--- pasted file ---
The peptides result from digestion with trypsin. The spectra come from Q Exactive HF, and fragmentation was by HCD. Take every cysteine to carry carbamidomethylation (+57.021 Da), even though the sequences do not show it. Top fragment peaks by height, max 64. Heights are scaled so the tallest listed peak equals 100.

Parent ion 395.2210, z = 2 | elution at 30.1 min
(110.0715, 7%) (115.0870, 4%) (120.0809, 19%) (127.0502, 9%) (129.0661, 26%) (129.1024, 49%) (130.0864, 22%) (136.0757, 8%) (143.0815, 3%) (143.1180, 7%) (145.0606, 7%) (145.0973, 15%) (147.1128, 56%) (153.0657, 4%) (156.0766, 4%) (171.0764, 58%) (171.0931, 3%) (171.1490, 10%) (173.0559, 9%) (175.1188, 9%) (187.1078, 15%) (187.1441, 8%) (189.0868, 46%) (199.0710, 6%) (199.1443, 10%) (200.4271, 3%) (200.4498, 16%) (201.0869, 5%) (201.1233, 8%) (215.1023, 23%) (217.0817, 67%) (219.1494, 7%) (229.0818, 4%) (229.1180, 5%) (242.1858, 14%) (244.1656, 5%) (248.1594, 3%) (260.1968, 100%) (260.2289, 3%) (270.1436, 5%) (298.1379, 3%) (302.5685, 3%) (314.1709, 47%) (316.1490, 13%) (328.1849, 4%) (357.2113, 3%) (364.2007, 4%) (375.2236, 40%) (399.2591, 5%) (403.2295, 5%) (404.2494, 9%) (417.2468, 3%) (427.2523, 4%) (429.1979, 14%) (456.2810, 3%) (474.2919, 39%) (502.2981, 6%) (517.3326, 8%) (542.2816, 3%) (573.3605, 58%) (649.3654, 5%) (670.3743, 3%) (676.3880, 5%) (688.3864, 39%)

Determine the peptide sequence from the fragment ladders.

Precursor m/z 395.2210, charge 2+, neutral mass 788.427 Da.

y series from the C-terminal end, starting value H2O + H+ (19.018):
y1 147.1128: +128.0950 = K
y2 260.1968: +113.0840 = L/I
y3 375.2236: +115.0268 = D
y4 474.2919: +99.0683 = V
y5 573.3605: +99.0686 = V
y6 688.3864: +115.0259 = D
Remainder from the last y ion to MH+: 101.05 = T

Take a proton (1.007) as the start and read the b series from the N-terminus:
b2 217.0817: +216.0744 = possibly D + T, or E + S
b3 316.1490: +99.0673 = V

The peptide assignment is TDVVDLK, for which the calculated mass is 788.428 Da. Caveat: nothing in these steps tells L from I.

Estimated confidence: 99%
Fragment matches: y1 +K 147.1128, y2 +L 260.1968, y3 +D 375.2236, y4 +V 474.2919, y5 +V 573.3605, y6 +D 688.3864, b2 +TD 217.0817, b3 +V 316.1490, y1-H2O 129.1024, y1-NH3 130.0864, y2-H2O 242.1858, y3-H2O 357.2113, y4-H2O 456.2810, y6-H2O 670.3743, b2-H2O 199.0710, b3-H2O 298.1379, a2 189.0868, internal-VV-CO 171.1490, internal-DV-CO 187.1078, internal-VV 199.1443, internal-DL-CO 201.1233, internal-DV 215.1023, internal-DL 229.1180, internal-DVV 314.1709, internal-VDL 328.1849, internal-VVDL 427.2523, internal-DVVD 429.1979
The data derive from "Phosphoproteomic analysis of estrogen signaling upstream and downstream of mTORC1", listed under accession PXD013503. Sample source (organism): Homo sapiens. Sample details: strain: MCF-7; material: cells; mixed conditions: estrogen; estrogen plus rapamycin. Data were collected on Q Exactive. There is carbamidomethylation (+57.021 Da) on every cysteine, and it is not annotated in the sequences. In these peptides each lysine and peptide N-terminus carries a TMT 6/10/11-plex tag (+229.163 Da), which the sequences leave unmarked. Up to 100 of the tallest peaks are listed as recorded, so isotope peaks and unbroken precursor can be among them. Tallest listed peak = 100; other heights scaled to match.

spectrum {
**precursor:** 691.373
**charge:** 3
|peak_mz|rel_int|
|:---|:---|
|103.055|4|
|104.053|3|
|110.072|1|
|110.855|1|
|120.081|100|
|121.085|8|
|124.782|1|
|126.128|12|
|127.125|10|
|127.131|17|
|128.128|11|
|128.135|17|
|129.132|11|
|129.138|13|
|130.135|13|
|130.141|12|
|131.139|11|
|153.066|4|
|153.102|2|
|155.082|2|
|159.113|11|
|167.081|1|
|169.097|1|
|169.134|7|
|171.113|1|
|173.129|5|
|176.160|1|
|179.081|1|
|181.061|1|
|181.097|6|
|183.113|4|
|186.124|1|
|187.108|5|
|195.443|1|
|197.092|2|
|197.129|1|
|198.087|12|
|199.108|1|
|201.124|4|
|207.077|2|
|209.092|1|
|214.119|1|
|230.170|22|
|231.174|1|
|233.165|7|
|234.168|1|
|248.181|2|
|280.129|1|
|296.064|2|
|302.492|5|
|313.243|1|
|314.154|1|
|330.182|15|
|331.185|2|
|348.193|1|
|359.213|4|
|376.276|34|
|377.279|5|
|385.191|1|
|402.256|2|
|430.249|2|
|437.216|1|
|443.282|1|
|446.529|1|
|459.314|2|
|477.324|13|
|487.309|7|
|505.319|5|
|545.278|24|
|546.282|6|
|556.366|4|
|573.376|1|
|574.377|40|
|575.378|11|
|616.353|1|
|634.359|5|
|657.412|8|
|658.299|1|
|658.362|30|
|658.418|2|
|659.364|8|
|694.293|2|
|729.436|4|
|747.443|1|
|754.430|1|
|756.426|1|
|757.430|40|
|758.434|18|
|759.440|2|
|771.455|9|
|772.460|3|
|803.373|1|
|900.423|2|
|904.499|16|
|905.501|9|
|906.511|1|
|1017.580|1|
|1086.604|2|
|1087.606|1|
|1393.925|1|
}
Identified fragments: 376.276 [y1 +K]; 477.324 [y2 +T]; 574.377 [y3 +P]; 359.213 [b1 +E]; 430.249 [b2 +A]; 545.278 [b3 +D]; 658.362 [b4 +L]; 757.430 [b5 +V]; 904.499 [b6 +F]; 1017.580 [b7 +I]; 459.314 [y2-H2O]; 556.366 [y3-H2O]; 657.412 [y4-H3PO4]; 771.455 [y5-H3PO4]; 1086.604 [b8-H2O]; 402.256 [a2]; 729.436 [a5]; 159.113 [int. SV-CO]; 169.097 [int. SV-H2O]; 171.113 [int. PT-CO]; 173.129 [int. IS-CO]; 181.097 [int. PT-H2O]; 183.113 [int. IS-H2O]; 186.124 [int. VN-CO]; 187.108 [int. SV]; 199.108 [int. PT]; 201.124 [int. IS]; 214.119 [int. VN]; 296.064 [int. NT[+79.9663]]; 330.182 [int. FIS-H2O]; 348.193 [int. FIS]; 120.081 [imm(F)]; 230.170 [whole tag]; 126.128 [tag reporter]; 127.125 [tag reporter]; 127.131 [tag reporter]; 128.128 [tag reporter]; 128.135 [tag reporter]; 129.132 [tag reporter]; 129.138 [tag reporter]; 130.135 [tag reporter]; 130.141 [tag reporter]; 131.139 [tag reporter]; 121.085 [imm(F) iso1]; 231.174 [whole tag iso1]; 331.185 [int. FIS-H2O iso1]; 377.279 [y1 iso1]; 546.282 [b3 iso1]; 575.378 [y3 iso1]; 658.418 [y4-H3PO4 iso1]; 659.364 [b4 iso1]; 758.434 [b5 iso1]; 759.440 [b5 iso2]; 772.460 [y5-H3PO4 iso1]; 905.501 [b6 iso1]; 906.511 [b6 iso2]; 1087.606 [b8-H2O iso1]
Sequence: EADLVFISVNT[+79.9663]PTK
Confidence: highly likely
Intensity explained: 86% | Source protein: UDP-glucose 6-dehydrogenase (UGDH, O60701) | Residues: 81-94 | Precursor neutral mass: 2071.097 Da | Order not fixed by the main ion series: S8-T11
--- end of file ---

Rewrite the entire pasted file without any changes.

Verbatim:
The peptides result from digestion with trypsin. The spectra come from Q Exactive HF, and fragmentation was by HCD. Take every cysteine to carry carbamidomethylation (+57.021 Da), even though the sequences do not show it. Top fragment peaks by height, max 64. Heights are scaled so the tallest listed peak equals 100.

Parent ion 395.2210, z = 2 | elution at 30.1 min
(110.0715, 7%) (115.0870, 4%) (120.0809, 19%) (127.0502, 9%) (129.0661, 26%) (129.1024, 49%) (130.0864, 22%) (136.0757, 8%) (143.0815, 3%) (143.1180, 7%) (145.0606, 7%) (145.0973, 15%) (147.1128, 56%) (153.0657, 4%) (156.0766, 4%) (171.0764, 58%) (171.0931, 3%) (171.1490, 10%) (173.0559, 9%) (175.1188, 9%) (187.1078, 15%) (187.1441, 8%) (189.0868, 46%) (199.0710, 6%) (199.1443, 10%) (200.4271, 3%) (200.4498, 16%) (201.0869, 5%) (201.1233, 8%) (215.1023, 23%) (217.0817, 67%) (219.1494, 7%) (229.0818, 4%) (229.1180, 5%) (242.1858, 14%) (244.1656, 5%) (248.1594, 3%) (260.1968, 100%) (260.2289, 3%) (270.1436, 5%) (298.1379, 3%) (302.5685, 3%) (314.1709, 47%) (316.1490, 13%) (328.1849, 4%) (357.2113, 3%) (364.2007, 4%) (375.2236, 40%) (399.2591, 5%) (403.2295, 5%) (404.2494, 9%) (417.2468, 3%) (427.2523, 4%) (429.1979, 14%) (456.2810, 3%) (474.2919, 39%) (502.2981, 6%) (517.3326, 8%) (542.2816, 3%) (573.3605, 58%) (649.3654, 5%) (670.3743, 3%) (676.3880, 5%) (688.3864, 39%)

Determine the peptide sequence from the fragment ladders.

Precursor m/z 395.2210, charge 2+, neutral mass 788.427 Da.

y series from the C-terminal end, starting value H2O + H+ (19.018):
y1 147.1128: +128.0950 = K
y2 260.1968: +113.0840 = L/I
y3 375.2236: +115.0268 = D
y4 474.2919: +99.0683 = V
y5 573.3605: +99.0686 = V
y6 688.3864: +115.0259 = D
Remainder from the last y ion to MH+: 101.05 = T

Take a proton (1.007) as the start and read the b series from the N-terminus:
b2 217.0817: +216.0744 = possibly D + T, or E + S
b3 316.1490: +99.0673 = V

The peptide assignment is TDVVDLK, for which the calculated mass is 788.428 Da. Caveat: nothing in these steps tells L from I.

Estimated confidence: 99%
Fragment matches: y1 +K 147.1128, y2 +L 260.1968, y3 +D 375.2236, y4 +V 474.2919, y5 +V 573.3605, y6 +D 688.3864, b2 +TD 217.0817, b3 +V 316.1490, y1-H2O 129.1024, y1-NH3 130.0864, y2-H2O 242.1858, y3-H2O 357.2113, y4-H2O 456.2810, y6-H2O 670.3743, b2-H2O 199.0710, b3-H2O 298.1379, a2 189.0868, internal-VV-CO 171.1490, internal-DV-CO 187.1078, internal-VV 199.1443, internal-DL-CO 201.1233, internal-DV 215.1023, internal-DL 229.1180, internal-DVV 314.1709, internal-VDL 328.1849, internal-VVDL 427.2523, internal-DVVD 429.1979
The data derive from "Phosphoproteomic analysis of estrogen signaling upstream and downstream of mTORC1", listed under accession PXD013503. Sample source (organism): Homo sapiens. Sample details: strain: MCF-7; material: cells; mixed conditions: estrogen; estrogen plus rapamycin. Data were collected on Q Exactive. There is carbamidomethylation (+57.021 Da) on every cysteine, and it is not annotated in the sequences. In these peptides each lysine and peptide N-terminus carries a TMT 6/10/11-plex tag (+229.163 Da), which the sequences leave unmarked. Up to 100 of the tallest peaks are listed as recorded, so isotope peaks and unbroken precursor can be among them. Tallest listed peak = 100; other heights scaled to match.

spectrum {
**precursor:** 691.373
**charge:** 3
|peak_mz|rel_int|
|:---|:---|
|103.055|4|
|104.053|3|
|110.072|1|
|110.855|1|
|120.081|100|
|121.085|8|
|124.782|1|
|126.128|12|
|127.125|10|
|127.131|17|
|128.128|11|
|128.135|17|
|129.132|11|
|129.138|13|
|130.135|13|
|130.141|12|
|131.139|11|
|153.066|4|
|153.102|2|
|155.082|2|
|159.113|11|
|167.081|1|
|169.097|1|
|169.134|7|
|171.113|1|
|173.129|5|
|176.160|1|
|179.081|1|
|181.061|1|
|181.097|6|
|183.113|4|
|186.124|1|
|187.108|5|
|195.443|1|
|197.092|2|
|197.129|1|
|198.087|12|
|199.108|1|
|201.124|4|
|207.077|2|
|209.092|1|
|214.119|1|
|230.170|22|
|231.174|1|
|233.165|7|
|234.168|1|
|248.181|2|
|280.129|1|
|296.064|2|
|302.492|5|
|313.243|1|
|314.154|1|
|330.182|15|
|331.185|2|
|348.193|1|
|359.213|4|
|376.276|34|
|377.279|5|
|385.191|1|
|402.256|2|
|430.249|2|
|437.216|1|
|443.282|1|
|446.529|1|
|459.314|2|
|477.324|13|
|487.309|7|
|505.319|5|
|545.278|24|
|546.282|6|
|556.366|4|
|573.376|1|
|574.377|40|
|575.378|11|
|616.353|1|
|634.359|5|
|657.412|8|
|658.299|1|
|658.362|30|
|658.418|2|
|659.364|8|
|694.293|2|
|729.436|4|
|747.443|1|
|754.430|1|
|756.426|1|
|757.430|40|
|758.434|18|
|759.440|2|
|771.455|9|
|772.460|3|
|803.373|1|
|900.423|2|
|904.499|16|
|905.501|9|
|906.511|1|
|1017.580|1|
|1086.604|2|
|1087.606|1|
|1393.925|1|
}
Identified fragments: 376.276 [y1 +K]; 477.324 [y2 +T]; 574.377 [y3 +P]; 359.213 [b1 +E]; 430.249 [b2 +A]; 545.278 [b3 +D]; 658.362 [b4 +L]; 757.430 [b5 +V]; 904.499 [b6 +F]; 1017.580 [b7 +I]; 459.314 [y2-H2O]; 556.366 [y3-H2O]; 657.412 [y4-H3PO4]; 771.455 [y5-H3PO4]; 1086.604 [b8-H2O]; 402.256 [a2]; 729.436 [a5]; 159.113 [int. SV-CO]; 169.097 [int. SV-H2O]; 171.113 [int. PT-CO]; 173.129 [int. IS-CO]; 181.097 [int. PT-H2O]; 183.113 [int. IS-H2O]; 186.124 [int. VN-CO]; 187.108 [int. SV]; 199.108 [int. PT]; 201.124 [int. IS]; 214.119 [int. VN]; 296.064 [int. NT[+79.9663]]; 330.182 [int. FIS-H2O]; 348.193 [int. FIS]; 120.081 [imm(F)]; 230.170 [whole tag]; 126.128 [tag reporter]; 127.125 [tag reporter]; 127.131 [tag reporter]; 128.128 [tag reporter]; 128.135 [tag reporter]; 129.132 [tag reporter]; 129.138 [tag reporter]; 130.135 [tag reporter]; 130.141 [tag reporter]; 131.139 [tag reporter]; 121.085 [imm(F) iso1]; 231.174 [whole tag iso1]; 331.185 [int. FIS-H2O iso1]; 377.279 [y1 iso1]; 546.282 [b3 iso1]; 575.378 [y3 iso1]; 658.418 [y4-H3PO4 iso1]; 659.364 [b4 iso1]; 758.434 [b5 iso1]; 759.440 [b5 iso2]; 772.460 [y5-H3PO4 iso1]; 905.501 [b6 iso1]; 906.511 [b6 iso2]; 1087.606 [b8-H2O iso1]
Sequence: EADLVFISVNT[+79.9663]PTK
Confidence: highly likely
Intensity explained: 86% | Source protein: UDP-glucose 6-dehydrogenase (UGDH, O60701) | Residues: 81-94 | Precursor neutral mass: 2071.097 Da | Order not fixed by the main ion series: S8-T11